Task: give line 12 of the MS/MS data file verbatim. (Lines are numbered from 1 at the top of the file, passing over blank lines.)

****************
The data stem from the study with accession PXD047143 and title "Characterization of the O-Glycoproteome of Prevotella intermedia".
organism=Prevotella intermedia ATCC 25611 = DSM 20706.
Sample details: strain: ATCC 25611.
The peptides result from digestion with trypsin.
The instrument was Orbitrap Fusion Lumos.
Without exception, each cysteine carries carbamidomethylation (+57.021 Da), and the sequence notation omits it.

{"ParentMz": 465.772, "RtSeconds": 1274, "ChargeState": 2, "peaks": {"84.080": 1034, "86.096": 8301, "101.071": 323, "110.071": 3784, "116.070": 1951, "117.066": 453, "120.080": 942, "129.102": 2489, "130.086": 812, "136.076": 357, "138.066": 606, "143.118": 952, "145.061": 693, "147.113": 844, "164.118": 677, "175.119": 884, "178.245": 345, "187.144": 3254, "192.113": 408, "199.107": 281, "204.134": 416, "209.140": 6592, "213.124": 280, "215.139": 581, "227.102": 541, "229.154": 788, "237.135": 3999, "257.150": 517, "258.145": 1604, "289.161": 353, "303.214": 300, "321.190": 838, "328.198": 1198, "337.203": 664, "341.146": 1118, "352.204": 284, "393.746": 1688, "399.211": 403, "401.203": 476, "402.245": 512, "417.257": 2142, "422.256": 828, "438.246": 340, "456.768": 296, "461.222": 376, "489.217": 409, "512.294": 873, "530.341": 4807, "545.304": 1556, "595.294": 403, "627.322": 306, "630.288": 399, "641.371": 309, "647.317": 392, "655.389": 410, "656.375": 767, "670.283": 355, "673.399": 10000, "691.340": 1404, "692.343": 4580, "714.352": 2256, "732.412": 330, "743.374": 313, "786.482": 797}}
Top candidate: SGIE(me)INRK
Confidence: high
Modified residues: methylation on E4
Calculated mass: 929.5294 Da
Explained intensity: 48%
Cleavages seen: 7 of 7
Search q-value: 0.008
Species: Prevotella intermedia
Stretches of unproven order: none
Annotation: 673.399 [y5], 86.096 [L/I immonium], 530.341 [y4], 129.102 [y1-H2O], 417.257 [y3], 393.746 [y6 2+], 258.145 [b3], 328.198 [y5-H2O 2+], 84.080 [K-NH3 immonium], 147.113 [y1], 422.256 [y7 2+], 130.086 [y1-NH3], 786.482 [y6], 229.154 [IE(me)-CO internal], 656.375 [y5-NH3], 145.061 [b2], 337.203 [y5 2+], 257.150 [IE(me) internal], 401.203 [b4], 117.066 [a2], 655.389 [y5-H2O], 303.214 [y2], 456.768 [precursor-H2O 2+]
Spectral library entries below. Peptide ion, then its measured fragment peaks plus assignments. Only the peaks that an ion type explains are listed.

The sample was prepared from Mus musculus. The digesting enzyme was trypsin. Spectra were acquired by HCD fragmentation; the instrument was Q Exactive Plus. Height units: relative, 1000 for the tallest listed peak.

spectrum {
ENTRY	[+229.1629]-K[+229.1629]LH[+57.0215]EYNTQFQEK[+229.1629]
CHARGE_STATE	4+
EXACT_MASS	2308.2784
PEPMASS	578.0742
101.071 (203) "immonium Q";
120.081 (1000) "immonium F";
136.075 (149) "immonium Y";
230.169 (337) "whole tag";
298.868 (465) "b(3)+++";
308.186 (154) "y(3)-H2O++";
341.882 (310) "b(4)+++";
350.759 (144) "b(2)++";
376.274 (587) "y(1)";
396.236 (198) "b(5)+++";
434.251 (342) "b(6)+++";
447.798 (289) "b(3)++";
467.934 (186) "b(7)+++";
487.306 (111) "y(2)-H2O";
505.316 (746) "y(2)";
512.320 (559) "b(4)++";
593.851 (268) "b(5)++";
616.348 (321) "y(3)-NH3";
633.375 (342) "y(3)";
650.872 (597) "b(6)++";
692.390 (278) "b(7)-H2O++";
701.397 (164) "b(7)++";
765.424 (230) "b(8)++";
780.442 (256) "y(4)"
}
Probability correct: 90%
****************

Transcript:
Explained intensity: 48%